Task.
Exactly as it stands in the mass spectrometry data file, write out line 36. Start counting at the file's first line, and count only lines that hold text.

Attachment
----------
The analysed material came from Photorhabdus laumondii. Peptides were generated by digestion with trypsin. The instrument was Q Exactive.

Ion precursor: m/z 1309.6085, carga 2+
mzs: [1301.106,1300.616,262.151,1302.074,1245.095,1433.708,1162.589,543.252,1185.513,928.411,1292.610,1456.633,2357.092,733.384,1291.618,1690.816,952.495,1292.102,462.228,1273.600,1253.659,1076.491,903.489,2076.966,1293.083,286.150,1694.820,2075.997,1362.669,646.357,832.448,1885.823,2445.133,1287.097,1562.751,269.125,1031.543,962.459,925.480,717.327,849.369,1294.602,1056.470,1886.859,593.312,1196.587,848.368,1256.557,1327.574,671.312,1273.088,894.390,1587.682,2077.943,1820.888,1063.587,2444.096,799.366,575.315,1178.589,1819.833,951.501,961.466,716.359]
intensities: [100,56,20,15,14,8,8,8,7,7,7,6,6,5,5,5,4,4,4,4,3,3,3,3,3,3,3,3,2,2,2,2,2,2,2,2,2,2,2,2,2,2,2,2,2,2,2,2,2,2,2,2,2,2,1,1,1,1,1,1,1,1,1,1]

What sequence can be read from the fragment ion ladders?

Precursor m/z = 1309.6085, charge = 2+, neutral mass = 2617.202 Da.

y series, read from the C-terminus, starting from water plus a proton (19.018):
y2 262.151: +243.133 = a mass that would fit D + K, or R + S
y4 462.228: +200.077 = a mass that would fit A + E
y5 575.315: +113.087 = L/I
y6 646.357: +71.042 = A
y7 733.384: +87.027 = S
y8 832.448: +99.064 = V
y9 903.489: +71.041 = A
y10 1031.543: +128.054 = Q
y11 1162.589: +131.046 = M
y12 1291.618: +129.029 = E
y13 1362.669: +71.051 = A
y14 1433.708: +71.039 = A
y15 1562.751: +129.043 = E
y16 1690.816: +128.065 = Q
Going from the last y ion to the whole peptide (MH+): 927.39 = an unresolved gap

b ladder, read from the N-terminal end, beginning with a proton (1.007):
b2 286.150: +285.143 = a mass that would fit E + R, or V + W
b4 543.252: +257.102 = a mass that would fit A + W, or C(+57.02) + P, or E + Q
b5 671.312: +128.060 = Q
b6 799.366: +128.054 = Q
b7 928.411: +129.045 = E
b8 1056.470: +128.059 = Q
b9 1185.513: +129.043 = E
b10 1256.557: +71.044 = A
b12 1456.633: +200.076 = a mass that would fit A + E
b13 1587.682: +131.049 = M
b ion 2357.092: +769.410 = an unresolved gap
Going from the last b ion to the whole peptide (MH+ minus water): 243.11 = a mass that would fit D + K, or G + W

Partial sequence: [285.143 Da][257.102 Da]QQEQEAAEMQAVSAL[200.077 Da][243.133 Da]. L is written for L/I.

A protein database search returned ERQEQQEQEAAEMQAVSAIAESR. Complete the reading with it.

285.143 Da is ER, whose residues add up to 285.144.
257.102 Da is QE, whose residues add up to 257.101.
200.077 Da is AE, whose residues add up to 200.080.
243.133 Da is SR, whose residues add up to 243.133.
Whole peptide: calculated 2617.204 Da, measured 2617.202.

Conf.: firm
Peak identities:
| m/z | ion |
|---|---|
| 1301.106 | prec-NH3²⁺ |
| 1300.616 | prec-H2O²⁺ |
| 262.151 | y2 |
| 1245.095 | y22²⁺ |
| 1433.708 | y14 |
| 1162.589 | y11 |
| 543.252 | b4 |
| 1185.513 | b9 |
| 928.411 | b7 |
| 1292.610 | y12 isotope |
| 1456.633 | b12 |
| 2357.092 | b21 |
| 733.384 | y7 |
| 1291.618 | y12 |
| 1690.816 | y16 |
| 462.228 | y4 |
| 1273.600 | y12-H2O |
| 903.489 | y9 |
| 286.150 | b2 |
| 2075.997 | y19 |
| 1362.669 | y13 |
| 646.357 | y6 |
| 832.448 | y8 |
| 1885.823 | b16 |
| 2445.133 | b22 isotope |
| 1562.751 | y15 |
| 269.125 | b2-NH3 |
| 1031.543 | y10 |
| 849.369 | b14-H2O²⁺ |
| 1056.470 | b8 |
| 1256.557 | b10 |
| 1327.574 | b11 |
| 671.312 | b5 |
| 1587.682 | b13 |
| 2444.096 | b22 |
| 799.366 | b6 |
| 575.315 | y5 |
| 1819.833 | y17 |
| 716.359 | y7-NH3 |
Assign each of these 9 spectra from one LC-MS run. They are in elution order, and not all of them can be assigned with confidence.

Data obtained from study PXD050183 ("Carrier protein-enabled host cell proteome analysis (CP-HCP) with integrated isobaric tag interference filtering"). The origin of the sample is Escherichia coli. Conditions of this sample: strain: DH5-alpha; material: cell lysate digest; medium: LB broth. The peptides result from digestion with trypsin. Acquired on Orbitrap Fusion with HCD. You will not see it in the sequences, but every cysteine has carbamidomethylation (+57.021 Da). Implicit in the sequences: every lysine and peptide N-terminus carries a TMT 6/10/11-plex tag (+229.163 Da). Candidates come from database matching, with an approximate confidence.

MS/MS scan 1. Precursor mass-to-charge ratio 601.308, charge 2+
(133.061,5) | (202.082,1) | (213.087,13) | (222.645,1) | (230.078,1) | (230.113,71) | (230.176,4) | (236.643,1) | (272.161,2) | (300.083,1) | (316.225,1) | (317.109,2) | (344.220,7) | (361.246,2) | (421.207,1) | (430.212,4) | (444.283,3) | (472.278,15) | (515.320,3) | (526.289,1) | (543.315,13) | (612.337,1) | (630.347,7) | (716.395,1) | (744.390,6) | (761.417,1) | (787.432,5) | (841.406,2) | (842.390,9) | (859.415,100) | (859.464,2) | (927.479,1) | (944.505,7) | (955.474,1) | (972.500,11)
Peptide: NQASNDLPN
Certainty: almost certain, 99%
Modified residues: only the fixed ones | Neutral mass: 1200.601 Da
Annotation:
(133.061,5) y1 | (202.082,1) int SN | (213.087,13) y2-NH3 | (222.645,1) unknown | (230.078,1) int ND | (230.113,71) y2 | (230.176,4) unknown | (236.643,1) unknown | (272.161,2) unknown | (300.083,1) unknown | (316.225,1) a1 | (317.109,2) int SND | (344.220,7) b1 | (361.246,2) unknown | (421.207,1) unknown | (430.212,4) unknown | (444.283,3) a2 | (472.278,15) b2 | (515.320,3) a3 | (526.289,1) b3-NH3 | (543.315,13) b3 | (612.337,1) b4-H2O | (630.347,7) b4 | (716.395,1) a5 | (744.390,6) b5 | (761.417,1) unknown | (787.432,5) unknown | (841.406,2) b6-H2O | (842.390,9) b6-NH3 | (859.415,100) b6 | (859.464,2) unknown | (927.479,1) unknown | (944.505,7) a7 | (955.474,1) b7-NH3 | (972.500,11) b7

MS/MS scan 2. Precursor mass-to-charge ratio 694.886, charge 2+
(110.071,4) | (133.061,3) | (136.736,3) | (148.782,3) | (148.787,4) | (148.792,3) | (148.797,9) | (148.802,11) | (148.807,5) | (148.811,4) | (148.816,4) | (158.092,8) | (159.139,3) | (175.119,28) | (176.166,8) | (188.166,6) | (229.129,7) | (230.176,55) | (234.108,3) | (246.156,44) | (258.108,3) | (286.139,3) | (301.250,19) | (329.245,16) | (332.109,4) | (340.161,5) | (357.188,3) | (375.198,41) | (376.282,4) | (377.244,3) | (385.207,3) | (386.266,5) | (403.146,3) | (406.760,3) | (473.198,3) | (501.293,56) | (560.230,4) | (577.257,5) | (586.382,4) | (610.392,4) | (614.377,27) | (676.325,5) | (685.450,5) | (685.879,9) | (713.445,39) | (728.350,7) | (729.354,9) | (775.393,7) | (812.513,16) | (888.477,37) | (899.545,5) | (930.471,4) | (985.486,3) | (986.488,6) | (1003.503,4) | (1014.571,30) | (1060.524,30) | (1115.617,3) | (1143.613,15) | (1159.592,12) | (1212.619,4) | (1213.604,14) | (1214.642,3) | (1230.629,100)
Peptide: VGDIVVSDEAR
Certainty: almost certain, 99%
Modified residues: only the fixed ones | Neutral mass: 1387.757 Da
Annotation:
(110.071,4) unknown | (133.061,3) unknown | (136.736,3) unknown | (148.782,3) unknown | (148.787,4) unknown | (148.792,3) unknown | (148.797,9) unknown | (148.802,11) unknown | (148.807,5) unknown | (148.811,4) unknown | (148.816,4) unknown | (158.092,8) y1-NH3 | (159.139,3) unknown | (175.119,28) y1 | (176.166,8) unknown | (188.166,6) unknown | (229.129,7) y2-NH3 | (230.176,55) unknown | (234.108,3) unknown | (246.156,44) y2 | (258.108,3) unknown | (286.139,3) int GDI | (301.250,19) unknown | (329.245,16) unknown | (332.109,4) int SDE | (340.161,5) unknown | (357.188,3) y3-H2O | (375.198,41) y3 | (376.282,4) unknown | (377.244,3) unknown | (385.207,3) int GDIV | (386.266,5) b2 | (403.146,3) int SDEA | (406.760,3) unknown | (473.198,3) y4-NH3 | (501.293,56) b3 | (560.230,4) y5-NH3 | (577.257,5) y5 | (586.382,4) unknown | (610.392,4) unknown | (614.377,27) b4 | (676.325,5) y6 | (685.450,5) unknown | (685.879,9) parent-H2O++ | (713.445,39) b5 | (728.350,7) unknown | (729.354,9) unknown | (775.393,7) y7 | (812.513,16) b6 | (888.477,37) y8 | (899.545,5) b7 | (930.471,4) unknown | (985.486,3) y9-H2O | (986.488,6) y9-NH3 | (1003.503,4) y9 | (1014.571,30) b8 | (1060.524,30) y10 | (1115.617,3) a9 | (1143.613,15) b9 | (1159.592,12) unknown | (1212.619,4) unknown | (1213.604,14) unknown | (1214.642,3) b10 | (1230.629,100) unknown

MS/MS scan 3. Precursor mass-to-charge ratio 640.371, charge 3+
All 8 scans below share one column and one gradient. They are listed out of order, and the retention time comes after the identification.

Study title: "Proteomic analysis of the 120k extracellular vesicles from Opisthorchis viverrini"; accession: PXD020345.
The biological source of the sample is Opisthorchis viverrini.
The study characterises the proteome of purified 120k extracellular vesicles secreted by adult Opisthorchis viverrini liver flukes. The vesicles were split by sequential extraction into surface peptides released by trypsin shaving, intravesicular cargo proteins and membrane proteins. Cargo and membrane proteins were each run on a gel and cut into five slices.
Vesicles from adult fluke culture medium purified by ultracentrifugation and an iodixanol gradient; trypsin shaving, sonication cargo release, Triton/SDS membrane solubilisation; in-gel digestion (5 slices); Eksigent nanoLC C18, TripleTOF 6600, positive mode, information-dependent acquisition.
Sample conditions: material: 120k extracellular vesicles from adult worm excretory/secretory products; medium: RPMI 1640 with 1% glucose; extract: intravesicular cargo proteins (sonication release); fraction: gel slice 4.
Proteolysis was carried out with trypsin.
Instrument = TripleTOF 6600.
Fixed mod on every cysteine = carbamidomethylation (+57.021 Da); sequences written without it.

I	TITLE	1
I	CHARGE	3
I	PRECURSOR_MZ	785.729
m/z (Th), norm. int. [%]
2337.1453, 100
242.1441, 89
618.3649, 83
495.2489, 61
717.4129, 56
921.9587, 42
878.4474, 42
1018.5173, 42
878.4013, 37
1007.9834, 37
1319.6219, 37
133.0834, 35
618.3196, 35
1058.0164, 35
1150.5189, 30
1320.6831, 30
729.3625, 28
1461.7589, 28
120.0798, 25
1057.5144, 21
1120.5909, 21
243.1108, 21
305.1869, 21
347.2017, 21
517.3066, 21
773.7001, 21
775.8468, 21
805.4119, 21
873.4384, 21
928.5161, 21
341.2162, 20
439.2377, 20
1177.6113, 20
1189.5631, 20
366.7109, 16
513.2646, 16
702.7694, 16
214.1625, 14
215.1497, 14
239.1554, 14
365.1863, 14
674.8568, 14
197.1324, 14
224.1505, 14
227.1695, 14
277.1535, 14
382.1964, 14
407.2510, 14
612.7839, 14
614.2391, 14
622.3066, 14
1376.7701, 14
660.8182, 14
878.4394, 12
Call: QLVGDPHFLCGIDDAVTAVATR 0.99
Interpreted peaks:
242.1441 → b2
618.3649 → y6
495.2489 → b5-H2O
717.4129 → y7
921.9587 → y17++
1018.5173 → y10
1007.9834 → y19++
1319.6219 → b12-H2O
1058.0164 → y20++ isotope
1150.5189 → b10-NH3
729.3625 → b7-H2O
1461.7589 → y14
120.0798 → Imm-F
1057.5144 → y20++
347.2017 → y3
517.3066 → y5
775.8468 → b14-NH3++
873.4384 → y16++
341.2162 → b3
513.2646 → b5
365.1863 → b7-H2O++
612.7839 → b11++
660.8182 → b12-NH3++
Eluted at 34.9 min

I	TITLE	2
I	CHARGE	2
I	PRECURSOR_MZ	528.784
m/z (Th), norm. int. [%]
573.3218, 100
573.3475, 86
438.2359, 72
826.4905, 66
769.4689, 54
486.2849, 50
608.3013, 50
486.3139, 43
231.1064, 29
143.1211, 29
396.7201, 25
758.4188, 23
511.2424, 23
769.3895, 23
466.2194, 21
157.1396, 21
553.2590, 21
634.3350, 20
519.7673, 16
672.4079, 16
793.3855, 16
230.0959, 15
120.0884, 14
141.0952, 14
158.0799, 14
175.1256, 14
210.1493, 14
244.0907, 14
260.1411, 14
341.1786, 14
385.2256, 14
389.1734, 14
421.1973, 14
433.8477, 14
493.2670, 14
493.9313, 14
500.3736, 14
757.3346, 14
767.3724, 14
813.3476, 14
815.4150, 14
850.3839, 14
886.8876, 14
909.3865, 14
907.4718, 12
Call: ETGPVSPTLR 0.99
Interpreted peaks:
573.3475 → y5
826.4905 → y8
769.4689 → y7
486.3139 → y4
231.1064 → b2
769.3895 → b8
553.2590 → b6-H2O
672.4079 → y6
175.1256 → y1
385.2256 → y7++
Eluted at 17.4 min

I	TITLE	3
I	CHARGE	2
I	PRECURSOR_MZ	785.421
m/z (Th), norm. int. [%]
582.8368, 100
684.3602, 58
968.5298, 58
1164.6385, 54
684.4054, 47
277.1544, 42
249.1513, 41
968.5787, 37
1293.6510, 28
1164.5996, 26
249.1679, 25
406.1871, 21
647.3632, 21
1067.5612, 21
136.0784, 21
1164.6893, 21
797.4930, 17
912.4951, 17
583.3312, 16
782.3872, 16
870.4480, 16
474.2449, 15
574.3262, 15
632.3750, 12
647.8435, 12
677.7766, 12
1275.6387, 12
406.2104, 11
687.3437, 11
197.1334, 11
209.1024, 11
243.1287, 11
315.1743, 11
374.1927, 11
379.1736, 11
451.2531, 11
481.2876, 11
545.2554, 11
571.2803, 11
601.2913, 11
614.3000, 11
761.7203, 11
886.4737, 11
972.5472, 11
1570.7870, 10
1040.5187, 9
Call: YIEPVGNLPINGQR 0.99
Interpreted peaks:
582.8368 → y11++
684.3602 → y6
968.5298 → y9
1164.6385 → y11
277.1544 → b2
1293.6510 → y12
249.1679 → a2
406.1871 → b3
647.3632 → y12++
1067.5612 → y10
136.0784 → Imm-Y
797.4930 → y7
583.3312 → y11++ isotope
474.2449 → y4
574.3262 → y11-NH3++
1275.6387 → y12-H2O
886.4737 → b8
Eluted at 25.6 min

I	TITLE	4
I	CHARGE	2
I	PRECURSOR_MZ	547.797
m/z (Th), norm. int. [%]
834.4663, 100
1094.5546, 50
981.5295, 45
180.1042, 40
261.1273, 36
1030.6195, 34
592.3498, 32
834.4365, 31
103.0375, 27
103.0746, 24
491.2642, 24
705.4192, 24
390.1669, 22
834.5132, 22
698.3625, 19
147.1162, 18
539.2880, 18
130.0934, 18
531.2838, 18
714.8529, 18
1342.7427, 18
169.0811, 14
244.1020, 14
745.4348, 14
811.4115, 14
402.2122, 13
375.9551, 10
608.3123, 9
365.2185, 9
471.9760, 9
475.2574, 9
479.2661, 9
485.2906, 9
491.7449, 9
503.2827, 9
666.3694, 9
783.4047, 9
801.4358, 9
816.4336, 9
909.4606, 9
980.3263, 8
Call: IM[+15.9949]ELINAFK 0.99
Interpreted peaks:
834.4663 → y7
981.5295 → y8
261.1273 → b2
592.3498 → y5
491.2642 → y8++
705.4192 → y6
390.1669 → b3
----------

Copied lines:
Partial sequence: [285.143 Da][257.102 Da]QQEQEAAEMQAVSAL[200.077 Da][243.133 Da]. L is written for L/I.